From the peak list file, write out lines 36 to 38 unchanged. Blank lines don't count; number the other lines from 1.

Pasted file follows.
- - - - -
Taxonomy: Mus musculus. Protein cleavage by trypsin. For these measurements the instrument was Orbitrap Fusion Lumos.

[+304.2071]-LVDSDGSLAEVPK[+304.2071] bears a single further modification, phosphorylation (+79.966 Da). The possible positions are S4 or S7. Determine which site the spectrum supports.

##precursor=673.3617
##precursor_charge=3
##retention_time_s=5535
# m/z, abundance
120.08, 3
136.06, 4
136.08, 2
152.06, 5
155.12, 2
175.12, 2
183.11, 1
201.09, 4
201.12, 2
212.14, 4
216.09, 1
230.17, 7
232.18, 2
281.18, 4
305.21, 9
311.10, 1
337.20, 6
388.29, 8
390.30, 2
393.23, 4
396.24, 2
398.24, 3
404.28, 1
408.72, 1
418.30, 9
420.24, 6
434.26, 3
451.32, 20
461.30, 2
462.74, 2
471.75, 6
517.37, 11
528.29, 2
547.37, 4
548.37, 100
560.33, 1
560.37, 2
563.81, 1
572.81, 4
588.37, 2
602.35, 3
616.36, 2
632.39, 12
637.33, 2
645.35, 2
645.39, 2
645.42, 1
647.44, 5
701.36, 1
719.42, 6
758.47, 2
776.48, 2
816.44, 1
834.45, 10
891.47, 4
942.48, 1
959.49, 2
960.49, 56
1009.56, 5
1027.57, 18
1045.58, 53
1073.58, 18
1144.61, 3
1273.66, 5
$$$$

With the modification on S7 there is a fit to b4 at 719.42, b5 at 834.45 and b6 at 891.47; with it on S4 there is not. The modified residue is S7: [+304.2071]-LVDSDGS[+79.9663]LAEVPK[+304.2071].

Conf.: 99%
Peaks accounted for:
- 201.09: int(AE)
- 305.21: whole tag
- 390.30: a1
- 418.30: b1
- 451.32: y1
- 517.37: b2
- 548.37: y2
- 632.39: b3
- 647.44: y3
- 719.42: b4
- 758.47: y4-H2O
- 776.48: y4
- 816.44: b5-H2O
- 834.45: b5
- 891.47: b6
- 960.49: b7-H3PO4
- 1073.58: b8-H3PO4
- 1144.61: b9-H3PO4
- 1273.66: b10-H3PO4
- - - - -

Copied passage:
462.74, 2
471.75, 6
517.37, 11